I received a pleasant surprise in the middle of last week when I discovered the winners for September’s Does My Blog Look Good in This had been announced by Katherine of ToastPoint- and I was sharing the top spot with the lovely Bea of La Tartine Gourmande! Of course, Bea is one of the standard-setters for gorgeous (not to mention prolific) food photography in the blogosphere, so I have to say I’m quite humbled to be mentioned alongside her!
And, just to round out the weekend, I came home to find that Emma of Laughing Gastronome had put up the winners for the October round of DMBLGIT – and I had been chosen for Most Originality in a Photo! That setup was a stroke of luck – I had just purchased the polka-dotted placemat the weekend before, and when I made the meringues, they fit perfectly with the dotty scheme! Another secret – the sorbets started melting as I was shooting and when I removed the meringues, there were red and orange drips all over the placemat! Thank goodness it washed out!
Be sure to check out the other winners on Katherine’s and Emma’s sites! Many thanks again to them for hosting these rounds of DMBLGIT and for organizing the judging- I’m immensely flattered to have been chosen out of somanybeautiful and drool-inducing entries!
Of course, with petit fours, the question, whether you’re making or eating them, is not which one? but which ones? I think one of the most enticing things about petit fours besides their diminutive stature is the sheer variety of choices, the panoply of possibilities. Allow me a few shots from a party we threw during my pastry school days to illustrate the joys of too much to choose from:
For the dessert lover who agonizes over the dessert menu and wishes she could try a bite of each, the petit four spread is like falling into Aladdin’s cave of wonders – every sweet thing you can imagine in a dazzle before your eyes – and you can have it all, as long as you’ve got room in your stomach.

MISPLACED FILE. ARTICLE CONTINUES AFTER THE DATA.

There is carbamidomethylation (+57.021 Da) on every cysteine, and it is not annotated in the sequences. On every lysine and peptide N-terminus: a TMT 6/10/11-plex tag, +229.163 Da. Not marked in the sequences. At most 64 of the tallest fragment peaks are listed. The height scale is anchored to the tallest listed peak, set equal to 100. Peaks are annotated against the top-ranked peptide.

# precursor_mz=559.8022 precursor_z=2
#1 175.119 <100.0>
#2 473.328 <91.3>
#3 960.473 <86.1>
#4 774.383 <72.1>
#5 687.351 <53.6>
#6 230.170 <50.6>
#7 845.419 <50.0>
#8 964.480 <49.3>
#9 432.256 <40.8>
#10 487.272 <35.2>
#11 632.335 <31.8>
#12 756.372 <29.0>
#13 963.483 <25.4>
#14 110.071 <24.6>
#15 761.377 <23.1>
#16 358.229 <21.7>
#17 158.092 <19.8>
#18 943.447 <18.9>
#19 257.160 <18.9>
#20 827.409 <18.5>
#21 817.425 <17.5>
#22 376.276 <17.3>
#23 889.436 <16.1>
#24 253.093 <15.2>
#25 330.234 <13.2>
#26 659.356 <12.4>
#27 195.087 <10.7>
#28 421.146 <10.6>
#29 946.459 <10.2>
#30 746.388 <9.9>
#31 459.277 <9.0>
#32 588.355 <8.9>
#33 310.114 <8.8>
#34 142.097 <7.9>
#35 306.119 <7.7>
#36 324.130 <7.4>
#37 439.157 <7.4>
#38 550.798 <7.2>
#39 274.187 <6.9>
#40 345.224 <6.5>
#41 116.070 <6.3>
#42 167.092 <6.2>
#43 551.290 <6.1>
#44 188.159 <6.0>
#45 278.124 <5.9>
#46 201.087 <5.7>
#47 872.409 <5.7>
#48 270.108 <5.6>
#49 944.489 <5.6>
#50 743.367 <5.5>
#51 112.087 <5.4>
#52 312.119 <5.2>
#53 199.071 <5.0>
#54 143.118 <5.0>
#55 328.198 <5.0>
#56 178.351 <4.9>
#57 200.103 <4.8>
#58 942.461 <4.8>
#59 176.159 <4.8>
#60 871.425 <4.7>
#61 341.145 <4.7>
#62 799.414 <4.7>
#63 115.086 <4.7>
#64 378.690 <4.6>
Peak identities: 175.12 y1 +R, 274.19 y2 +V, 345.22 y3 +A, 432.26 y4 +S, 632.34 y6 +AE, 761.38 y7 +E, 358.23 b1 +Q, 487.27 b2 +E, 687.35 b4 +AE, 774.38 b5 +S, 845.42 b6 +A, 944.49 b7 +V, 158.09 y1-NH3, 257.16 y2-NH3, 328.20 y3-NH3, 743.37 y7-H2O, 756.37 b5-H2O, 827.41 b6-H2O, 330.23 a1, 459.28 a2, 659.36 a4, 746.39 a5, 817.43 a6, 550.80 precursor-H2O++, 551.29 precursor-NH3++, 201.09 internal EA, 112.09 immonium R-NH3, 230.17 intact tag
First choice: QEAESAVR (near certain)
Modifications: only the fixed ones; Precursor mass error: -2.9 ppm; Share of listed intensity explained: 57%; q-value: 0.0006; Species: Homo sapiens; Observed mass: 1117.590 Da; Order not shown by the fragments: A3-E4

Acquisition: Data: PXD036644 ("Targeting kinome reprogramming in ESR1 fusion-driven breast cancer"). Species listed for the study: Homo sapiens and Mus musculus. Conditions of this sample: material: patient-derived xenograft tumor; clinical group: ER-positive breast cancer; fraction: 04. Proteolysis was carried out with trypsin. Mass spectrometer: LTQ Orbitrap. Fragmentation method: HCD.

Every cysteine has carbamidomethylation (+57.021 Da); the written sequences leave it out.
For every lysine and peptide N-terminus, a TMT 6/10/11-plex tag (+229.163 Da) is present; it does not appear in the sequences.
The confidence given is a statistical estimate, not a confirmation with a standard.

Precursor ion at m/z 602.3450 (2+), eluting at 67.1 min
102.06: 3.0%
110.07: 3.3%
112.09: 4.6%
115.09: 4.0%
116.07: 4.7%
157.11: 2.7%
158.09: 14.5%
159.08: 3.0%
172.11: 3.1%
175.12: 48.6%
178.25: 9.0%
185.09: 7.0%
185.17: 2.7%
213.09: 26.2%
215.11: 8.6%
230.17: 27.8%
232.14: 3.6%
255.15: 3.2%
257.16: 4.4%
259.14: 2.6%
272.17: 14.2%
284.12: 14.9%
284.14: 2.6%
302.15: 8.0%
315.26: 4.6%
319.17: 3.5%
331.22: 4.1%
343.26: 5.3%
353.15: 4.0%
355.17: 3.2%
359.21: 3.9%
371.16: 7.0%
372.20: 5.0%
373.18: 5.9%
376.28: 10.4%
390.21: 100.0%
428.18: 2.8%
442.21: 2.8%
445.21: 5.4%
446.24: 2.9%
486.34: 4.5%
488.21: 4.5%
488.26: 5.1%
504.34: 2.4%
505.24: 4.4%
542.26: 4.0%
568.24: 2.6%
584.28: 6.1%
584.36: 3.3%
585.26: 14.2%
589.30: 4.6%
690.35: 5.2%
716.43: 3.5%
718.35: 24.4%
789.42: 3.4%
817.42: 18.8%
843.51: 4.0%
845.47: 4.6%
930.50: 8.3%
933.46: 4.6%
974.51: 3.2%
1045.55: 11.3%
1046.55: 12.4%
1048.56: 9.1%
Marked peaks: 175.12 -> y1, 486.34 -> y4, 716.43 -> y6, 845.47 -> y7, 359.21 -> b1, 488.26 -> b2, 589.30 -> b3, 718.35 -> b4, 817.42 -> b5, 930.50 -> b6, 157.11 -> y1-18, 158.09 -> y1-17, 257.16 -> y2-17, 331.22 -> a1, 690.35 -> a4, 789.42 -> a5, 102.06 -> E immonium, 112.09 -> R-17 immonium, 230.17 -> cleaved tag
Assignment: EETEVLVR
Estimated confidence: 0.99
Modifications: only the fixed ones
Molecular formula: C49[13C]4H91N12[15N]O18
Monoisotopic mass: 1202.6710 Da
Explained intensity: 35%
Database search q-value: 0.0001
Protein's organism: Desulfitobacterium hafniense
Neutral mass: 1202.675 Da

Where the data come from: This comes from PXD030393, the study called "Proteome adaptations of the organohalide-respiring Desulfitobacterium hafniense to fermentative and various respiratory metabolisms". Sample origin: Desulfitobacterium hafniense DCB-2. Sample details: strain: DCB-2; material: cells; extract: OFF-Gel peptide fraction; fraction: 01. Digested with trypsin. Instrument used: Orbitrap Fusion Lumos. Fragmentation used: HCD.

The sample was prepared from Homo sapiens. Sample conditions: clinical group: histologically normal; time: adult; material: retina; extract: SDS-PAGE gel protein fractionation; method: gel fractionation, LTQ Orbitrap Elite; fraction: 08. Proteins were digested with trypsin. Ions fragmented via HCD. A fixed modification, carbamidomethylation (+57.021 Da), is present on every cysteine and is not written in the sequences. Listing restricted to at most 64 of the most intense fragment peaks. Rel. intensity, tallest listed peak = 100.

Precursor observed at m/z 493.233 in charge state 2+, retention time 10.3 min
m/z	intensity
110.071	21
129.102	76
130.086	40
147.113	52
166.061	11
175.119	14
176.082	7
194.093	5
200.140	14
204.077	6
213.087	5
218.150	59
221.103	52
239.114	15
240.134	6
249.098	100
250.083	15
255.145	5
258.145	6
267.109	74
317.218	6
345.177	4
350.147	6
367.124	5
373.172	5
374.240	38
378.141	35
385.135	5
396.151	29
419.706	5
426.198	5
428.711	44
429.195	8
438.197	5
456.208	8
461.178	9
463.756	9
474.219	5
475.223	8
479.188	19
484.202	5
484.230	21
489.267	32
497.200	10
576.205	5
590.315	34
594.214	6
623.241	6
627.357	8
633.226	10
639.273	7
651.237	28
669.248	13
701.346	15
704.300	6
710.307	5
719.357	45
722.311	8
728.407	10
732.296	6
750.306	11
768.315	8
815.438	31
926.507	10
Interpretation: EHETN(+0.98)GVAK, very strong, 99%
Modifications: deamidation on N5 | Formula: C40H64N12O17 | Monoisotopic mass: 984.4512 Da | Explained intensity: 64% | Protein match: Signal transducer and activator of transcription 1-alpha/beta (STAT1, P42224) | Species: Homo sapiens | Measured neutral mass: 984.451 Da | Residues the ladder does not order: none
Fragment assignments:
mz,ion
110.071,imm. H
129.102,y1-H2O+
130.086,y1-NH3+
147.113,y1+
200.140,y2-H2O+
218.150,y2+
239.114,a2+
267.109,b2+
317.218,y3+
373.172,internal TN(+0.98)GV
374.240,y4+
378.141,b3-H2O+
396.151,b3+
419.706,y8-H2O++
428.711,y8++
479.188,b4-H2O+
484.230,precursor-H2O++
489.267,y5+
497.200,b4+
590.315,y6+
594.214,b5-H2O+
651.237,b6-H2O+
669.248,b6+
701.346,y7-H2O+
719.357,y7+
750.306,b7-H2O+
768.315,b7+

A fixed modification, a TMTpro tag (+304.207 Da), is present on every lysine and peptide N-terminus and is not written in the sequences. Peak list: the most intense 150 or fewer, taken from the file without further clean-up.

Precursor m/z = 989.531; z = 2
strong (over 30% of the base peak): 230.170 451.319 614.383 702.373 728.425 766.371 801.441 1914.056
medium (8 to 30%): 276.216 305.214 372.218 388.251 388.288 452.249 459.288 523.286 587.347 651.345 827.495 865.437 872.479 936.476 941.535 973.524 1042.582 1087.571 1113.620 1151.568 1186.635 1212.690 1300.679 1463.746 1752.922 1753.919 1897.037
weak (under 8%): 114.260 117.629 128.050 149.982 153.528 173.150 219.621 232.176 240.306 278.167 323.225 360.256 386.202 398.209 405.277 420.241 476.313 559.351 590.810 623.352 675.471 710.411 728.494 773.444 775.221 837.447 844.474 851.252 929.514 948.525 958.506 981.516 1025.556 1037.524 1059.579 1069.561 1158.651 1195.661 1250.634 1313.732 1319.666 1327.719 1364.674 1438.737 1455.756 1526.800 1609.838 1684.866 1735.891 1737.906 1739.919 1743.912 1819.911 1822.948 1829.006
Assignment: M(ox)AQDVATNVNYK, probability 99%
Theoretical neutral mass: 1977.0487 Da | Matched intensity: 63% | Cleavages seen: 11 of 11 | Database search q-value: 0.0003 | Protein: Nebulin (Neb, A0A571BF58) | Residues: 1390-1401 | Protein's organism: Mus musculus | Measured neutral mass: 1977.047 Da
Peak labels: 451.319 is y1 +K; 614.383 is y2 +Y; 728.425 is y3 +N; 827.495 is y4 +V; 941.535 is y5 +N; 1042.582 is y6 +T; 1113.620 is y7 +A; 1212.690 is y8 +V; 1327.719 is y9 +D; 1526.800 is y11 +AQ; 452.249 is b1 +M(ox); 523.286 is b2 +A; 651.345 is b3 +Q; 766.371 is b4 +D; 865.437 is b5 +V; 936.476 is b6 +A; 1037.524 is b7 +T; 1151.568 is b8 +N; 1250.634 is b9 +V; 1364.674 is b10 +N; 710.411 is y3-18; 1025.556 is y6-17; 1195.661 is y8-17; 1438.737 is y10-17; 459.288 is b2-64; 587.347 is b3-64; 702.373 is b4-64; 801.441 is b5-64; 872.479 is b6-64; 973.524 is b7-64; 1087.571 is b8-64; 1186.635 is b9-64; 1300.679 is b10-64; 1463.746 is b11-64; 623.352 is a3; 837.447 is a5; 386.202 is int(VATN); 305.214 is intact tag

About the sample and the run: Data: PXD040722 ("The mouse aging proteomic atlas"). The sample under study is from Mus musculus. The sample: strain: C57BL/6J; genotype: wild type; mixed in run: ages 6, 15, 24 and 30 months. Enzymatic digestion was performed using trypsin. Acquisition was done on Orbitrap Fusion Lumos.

So it should be no surprise that upon learning on the theme for this month’s Sugar High Friday I spent several days buried in cookbooks, wishing I could make every adorable little tidbit that caught my eye. Compounding the dilemma was the realization that not only are there many recipes for petit fours to be found, but just about any recipe can be turned bite-size if you have enough miniature cookie cutters, tins, ramekins, icing tips, etc., etc….
Finally awakening to the fact that I did not actually have several hundred mini tartlet tins or infinite time, I winnowed down my choices to an autumny trio of sweets:
Taffy Lady Apples
How adorable are lady apples? They are like apples dreamed up in a child’s imagination: perfectly round, sweetly blushing red, and just the right size for the palm of your hand. They look so much like toys that I wanted to line them up on my shelf at home like I did with my dolls. Sweet and tart at once, lady apples are in season during the winter months, which is why they are also known as Christmas apples. They have just started appearing in the markets, and I thought them perfect for a tiny version of a caramel apple, as dreamed up by Gale Gand in her Just a Bite (incidentally, just about every recipe in that book could have been submitted for this month’s theme!)
How to make something already delicate and cute even cuter? Make it smaller, of course! These mini-madeleines are adapted from Claudia Fleming’s recipe in The Last Course, and are a sterling example of the beloved cakelet: rich, buttery, and sweetly mellow from the addition of some honey. Perhaps it’s difficult to gauge scale in the photos, but these really are cuties – about an inch long, you can pop them in your mouth like candy, although it might be nicer to savor them with a cup of lime-flower tea à la Proust. Just about every madeleine recipe I went through advocates eating them right away, and I must concur – they have an ethereally light, spongy texture that quickly fades upon cooling to a more simply fluffy mouthfeel. However, I have found that warming them up in an oven for a few minutes will restore them to almost-new so you can still enjoy them for a day or so after baking, at least.